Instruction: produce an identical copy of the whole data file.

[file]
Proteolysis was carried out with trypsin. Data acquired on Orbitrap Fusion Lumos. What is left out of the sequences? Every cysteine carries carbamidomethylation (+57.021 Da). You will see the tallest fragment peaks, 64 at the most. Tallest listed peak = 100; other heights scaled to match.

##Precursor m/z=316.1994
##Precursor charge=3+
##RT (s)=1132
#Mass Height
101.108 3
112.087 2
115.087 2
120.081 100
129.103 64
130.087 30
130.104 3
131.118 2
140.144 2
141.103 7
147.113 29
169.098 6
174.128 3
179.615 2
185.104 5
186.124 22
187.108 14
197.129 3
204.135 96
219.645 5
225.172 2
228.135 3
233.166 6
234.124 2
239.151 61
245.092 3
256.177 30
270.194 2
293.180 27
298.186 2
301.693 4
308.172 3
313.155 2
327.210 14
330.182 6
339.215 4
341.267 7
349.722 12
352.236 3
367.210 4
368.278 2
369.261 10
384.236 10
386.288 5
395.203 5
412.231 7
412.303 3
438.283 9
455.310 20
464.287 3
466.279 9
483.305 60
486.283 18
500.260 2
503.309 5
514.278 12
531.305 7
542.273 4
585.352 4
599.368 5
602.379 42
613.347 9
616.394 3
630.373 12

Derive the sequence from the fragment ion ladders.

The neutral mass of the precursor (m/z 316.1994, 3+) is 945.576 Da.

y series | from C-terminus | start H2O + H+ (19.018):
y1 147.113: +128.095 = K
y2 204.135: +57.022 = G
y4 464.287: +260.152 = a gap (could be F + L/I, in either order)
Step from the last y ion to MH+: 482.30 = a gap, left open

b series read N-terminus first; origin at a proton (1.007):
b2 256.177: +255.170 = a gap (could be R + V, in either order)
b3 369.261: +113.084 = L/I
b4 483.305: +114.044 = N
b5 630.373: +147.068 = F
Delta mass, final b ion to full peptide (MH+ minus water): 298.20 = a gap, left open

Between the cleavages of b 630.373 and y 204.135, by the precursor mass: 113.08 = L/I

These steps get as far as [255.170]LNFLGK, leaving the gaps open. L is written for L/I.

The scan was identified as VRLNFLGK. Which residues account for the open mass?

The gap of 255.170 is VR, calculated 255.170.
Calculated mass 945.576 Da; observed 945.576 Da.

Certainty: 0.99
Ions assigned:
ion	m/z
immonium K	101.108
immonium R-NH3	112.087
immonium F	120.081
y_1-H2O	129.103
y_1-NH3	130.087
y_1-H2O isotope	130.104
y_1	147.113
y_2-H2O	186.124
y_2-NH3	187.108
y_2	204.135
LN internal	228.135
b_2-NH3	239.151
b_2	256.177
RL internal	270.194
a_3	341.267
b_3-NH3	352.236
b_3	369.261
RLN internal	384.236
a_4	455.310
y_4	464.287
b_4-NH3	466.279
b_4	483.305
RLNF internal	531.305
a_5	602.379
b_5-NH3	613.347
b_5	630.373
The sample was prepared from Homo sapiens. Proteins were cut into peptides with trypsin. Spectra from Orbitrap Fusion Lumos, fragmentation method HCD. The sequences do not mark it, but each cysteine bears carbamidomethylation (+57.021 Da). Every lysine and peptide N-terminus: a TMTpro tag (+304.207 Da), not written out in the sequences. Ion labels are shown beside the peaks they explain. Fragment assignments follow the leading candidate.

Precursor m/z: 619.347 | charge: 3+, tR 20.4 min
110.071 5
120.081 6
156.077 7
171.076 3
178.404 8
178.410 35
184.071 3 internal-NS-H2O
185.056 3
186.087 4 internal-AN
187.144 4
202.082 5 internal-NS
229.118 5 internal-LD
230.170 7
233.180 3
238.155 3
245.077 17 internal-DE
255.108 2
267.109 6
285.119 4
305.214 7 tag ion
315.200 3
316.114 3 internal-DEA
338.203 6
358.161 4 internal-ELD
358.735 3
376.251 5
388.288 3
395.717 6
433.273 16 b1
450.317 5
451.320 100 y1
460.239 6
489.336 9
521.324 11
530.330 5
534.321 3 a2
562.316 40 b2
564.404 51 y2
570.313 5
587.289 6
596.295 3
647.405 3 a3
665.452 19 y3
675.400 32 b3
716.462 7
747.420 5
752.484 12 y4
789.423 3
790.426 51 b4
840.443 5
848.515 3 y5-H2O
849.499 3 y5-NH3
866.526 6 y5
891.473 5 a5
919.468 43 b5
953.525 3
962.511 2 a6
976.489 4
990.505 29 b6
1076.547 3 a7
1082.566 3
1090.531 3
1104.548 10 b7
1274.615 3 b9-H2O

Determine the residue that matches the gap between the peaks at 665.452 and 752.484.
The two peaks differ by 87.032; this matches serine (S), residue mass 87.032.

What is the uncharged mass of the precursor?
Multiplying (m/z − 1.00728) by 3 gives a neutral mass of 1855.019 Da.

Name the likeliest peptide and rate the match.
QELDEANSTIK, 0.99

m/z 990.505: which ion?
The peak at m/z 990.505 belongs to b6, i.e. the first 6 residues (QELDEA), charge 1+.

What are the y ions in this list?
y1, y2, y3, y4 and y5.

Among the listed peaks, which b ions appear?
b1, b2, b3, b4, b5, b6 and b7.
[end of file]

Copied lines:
Proteolysis was carried out with trypsin. Data acquired on Orbitrap Fusion Lumos. What is left out of the sequences? Every cysteine carries carbamidomethylation (+57.021 Da). You will see the tallest fragment peaks, 64 at the most. Tallest listed peak = 100; other heights scaled to match.

##Precursor m/z=316.1994
##Precursor charge=3+
##RT (s)=1132
#Mass Height
101.108 3
112.087 2
115.087 2
120.081 100
129.103 64
130.087 30
130.104 3
131.118 2
140.144 2
141.103 7
147.113 29
169.098 6
174.128 3
179.615 2
185.104 5
186.124 22
187.108 14
197.129 3
204.135 96
219.645 5
225.172 2
228.135 3
233.166 6
234.124 2
239.151 61
245.092 3
256.177 30
270.194 2
293.180 27
298.186 2
301.693 4
308.172 3
313.155 2
327.210 14
330.182 6
339.215 4
341.267 7
349.722 12
352.236 3
367.210 4
368.278 2
369.261 10
384.236 10
386.288 5
395.203 5
412.231 7
412.303 3
438.283 9
455.310 20
464.287 3
466.279 9
483.305 60
486.283 18
500.260 2
503.309 5
514.278 12
531.305 7
542.273 4
585.352 4
599.368 5
602.379 42
613.347 9
616.394 3
630.373 12

Derive the sequence from the fragment ion ladders.

The neutral mass of the precursor (m/z 316.1994, 3+) is 945.576 Da.

y series | from C-terminus | start H2O + H+ (19.018):
y1 147.113: +128.095 = K
y2 204.135: +57.022 = G
y4 464.287: +260.152 = a gap (could be F + L/I, in either order)
Step from the last y ion to MH+: 482.30 = a gap, left open

b series read N-terminus first; origin at a proton (1.007):
b2 256.177: +255.170 = a gap (could be R + V, in either order)
b3 369.261: +113.084 = L/I
b4 483.305: +114.044 = N
b5 630.373: +147.068 = F
Delta mass, final b ion to full peptide (MH+ minus water): 298.20 = a gap, left open

Between the cleavages of b 630.373 and y 204.135, by the precursor mass: 113.08 = L/I

These steps get as far as [255.170]LNFLGK, leaving the gaps open. L is written for L/I.

The scan was identified as VRLNFLGK. Which residues account for the open mass?

The gap of 255.170 is VR, calculated 255.170.
Calculated mass 945.576 Da; observed 945.576 Da.

Certainty: 0.99
Ions assigned:
ion	m/z
immonium K	101.108
immonium R-NH3	112.087
immonium F	120.081
y_1-H2O	129.103
y_1-NH3	130.087
y_1-H2O isotope	130.104
y_1	147.113
y_2-H2O	186.124
y_2-NH3	187.108
y_2	204.135
LN internal	228.135
b_2-NH3	239.151
b_2	256.177
RL internal	270.194
a_3	341.267
b_3-NH3	352.236
b_3	369.261
RLN internal	384.236
a_4	455.310
y_4	464.287
b_4-NH3	466.279
b_4	483.305
RLNF internal	531.305
a_5	602.379
b_5-NH3	613.347
b_5	630.373
The sample was prepared from Homo sapiens. Proteins were cut into peptides with trypsin. Spectra from Orbitrap Fusion Lumos, fragmentation method HCD. The sequences do not mark it, but each cysteine bears carbamidomethylation (+57.021 Da). Every lysine and peptide N-terminus: a TMTpro tag (+304.207 Da), not written out in the sequences. Ion labels are shown beside the peaks they explain. Fragment assignments follow the leading candidate.

Precursor m/z: 619.347 | charge: 3+, tR 20.4 min
110.071 5
120.081 6
156.077 7
171.076 3
178.404 8
178.410 35
184.071 3 internal-NS-H2O
185.056 3
186.087 4 internal-AN
187.144 4
202.082 5 internal-NS
229.118 5 internal-LD
230.170 7
233.180 3
238.155 3
245.077 17 internal-DE
255.108 2
267.109 6
285.119 4
305.214 7 tag ion
315.200 3
316.114 3 internal-DEA
338.203 6
358.161 4 internal-ELD
358.735 3
376.251 5
388.288 3
395.717 6
433.273 16 b1
450.317 5
451.320 100 y1
460.239 6
489.336 9
521.324 11
530.330 5
534.321 3 a2
562.316 40 b2
564.404 51 y2
570.313 5
587.289 6
596.295 3
647.405 3 a3
665.452 19 y3
675.400 32 b3
716.462 7
747.420 5
752.484 12 y4
789.423 3
790.426 51 b4
840.443 5
848.515 3 y5-H2O
849.499 3 y5-NH3
866.526 6 y5
891.473 5 a5
919.468 43 b5
953.525 3
962.511 2 a6
976.489 4
990.505 29 b6
1076.547 3 a7
1082.566 3
1090.531 3
1104.548 10 b7
1274.615 3 b9-H2O

Determine the residue that matches the gap between the peaks at 665.452 and 752.484.
The two peaks differ by 87.032; this matches serine (S), residue mass 87.032.

What is the uncharged mass of the precursor?
Multiplying (m/z − 1.00728) by 3 gives a neutral mass of 1855.019 Da.

Name the likeliest peptide and rate the match.
QELDEANSTIK, 0.99

m/z 990.505: which ion?
The peak at m/z 990.505 belongs to b6, i.e. the first 6 residues (QELDEA), charge 1+.

What are the y ions in this list?
y1, y2, y3, y4 and y5.

Among the listed peaks, which b ions appear?
b1, b2, b3, b4, b5, b6 and b7.